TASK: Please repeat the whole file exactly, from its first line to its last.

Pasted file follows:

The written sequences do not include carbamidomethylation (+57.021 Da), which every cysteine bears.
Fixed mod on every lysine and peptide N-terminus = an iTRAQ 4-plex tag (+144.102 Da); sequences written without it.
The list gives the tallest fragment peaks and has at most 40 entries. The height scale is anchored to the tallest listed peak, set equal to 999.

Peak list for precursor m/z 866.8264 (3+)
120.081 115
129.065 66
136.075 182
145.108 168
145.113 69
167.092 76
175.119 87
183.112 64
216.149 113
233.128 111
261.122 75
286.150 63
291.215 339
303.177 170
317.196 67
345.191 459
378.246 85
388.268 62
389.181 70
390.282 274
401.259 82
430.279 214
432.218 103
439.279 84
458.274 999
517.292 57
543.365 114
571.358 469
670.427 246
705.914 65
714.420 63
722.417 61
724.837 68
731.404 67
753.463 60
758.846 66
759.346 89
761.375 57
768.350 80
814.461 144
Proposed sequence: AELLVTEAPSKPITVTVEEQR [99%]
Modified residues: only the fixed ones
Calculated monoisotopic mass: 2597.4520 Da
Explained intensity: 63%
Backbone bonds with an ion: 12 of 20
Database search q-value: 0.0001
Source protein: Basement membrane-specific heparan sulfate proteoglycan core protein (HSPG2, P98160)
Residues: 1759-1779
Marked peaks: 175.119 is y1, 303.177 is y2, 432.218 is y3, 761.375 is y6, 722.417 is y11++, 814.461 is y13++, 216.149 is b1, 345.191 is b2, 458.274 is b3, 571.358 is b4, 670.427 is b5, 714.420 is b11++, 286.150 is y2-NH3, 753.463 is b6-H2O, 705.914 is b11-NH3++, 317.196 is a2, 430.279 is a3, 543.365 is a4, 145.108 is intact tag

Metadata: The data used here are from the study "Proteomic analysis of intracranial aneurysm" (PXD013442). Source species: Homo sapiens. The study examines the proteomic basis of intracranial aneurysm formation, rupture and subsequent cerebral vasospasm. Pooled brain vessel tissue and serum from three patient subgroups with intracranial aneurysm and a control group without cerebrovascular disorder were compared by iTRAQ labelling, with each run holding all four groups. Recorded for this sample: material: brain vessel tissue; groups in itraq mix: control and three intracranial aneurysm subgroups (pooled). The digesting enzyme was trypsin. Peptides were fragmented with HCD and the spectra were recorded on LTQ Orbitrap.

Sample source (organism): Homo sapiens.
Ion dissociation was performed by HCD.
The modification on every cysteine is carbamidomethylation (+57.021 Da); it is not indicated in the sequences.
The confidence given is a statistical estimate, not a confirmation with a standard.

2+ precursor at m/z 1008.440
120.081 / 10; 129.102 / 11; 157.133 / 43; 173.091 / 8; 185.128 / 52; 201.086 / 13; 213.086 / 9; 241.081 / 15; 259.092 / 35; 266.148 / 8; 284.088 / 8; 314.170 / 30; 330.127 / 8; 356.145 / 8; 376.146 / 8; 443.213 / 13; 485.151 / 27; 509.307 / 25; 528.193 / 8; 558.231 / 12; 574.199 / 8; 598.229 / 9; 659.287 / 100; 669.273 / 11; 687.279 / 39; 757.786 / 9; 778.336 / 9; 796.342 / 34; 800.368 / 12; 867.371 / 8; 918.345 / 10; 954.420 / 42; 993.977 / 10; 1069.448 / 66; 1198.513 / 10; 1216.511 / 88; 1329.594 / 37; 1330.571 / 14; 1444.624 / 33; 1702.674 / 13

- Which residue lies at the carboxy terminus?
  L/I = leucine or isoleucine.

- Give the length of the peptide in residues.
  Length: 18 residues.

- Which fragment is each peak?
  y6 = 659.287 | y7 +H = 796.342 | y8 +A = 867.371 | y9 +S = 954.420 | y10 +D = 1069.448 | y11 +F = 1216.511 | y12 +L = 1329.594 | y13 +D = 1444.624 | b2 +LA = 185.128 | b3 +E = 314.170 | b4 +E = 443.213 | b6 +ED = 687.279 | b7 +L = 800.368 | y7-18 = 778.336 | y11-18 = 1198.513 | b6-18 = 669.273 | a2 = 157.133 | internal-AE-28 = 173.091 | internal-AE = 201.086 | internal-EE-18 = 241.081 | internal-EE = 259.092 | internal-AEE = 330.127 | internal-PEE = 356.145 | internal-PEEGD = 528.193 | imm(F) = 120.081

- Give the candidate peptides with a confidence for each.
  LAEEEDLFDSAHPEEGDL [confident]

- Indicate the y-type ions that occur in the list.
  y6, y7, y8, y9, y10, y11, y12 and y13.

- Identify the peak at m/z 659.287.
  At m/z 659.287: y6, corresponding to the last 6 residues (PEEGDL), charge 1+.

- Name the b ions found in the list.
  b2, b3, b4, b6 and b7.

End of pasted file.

The written sequences do not include carbamidomethylation (+57.021 Da), which every cysteine bears.
Fixed mod on every lysine and peptide N-terminus = an iTRAQ 4-plex tag (+144.102 Da); sequences written without it.
The list gives the tallest fragment peaks and has at most 40 entries. The height scale is anchored to the tallest listed peak, set equal to 999.

Peak list for precursor m/z 866.8264 (3+)
120.081 115
129.065 66
136.075 182
145.108 168
145.113 69
167.092 76
175.119 87
183.112 64
216.149 113
233.128 111
261.122 75
286.150 63
291.215 339
303.177 170
317.196 67
345.191 459
378.246 85
388.268 62
389.181 70
390.282 274
401.259 82
430.279 214
432.218 103
439.279 84
458.274 999
517.292 57
543.365 114
571.358 469
670.427 246
705.914 65
714.420 63
722.417 61
724.837 68
731.404 67
753.463 60
758.846 66
759.346 89
761.375 57
768.350 80
814.461 144
Proposed sequence: AELLVTEAPSKPITVTVEEQR [99%]
Modified residues: only the fixed ones
Calculated monoisotopic mass: 2597.4520 Da
Explained intensity: 63%
Backbone bonds with an ion: 12 of 20
Database search q-value: 0.0001
Source protein: Basement membrane-specific heparan sulfate proteoglycan core protein (HSPG2, P98160)
Residues: 1759-1779
Marked peaks: 175.119 is y1, 303.177 is y2, 432.218 is y3, 761.375 is y6, 722.417 is y11++, 814.461 is y13++, 216.149 is b1, 345.191 is b2, 458.274 is b3, 571.358 is b4, 670.427 is b5, 714.420 is b11++, 286.150 is y2-NH3, 753.463 is b6-H2O, 705.914 is b11-NH3++, 317.196 is a2, 430.279 is a3, 543.365 is a4, 145.108 is intact tag

Metadata: The data used here are from the study "Proteomic analysis of intracranial aneurysm" (PXD013442). Source species: Homo sapiens. The study examines the proteomic basis of intracranial aneurysm formation, rupture and subsequent cerebral vasospasm. Pooled brain vessel tissue and serum from three patient subgroups with intracranial aneurysm and a control group without cerebrovascular disorder were compared by iTRAQ labelling, with each run holding all four groups. Recorded for this sample: material: brain vessel tissue; groups in itraq mix: control and three intracranial aneurysm subgroups (pooled). The digesting enzyme was trypsin. Peptides were fragmented with HCD and the spectra were recorded on LTQ Orbitrap.

Sample source (organism): Homo sapiens.
Ion dissociation was performed by HCD.
The modification on every cysteine is carbamidomethylation (+57.021 Da); it is not indicated in the sequences.
The confidence given is a statistical estimate, not a confirmation with a standard.

2+ precursor at m/z 1008.440
120.081 / 10; 129.102 / 11; 157.133 / 43; 173.091 / 8; 185.128 / 52; 201.086 / 13; 213.086 / 9; 241.081 / 15; 259.092 / 35; 266.148 / 8; 284.088 / 8; 314.170 / 30; 330.127 / 8; 356.145 / 8; 376.146 / 8; 443.213 / 13; 485.151 / 27; 509.307 / 25; 528.193 / 8; 558.231 / 12; 574.199 / 8; 598.229 / 9; 659.287 / 100; 669.273 / 11; 687.279 / 39; 757.786 / 9; 778.336 / 9; 796.342 / 34; 800.368 / 12; 867.371 / 8; 918.345 / 10; 954.420 / 42; 993.977 / 10; 1069.448 / 66; 1198.513 / 10; 1216.511 / 88; 1329.594 / 37; 1330.571 / 14; 1444.624 / 33; 1702.674 / 13

- Which residue lies at the carboxy terminus?
  L/I = leucine or isoleucine.

- Give the length of the peptide in residues.
  Length: 18 residues.

- Which fragment is each peak?
  y6 = 659.287 | y7 +H = 796.342 | y8 +A = 867.371 | y9 +S = 954.420 | y10 +D = 1069.448 | y11 +F = 1216.511 | y12 +L = 1329.594 | y13 +D = 1444.624 | b2 +LA = 185.128 | b3 +E = 314.170 | b4 +E = 443.213 | b6 +ED = 687.279 | b7 +L = 800.368 | y7-18 = 778.336 | y11-18 = 1198.513 | b6-18 = 669.273 | a2 = 157.133 | internal-AE-28 = 173.091 | internal-AE = 201.086 | internal-EE-18 = 241.081 | internal-EE = 259.092 | internal-AEE = 330.127 | internal-PEE = 356.145 | internal-PEEGD = 528.193 | imm(F) = 120.081

- Give the candidate peptides with a confidence for each.
  LAEEEDLFDSAHPEEGDL [confident]

- Indicate the y-type ions that occur in the list.
  y6, y7, y8, y9, y10, y11, y12 and y13.

- Identify the peak at m/z 659.287.
  At m/z 659.287: y6, corresponding to the last 6 residues (PEEGDL), charge 1+.

- Name the b ions found in the list.
  b2, b3, b4, b6 and b7.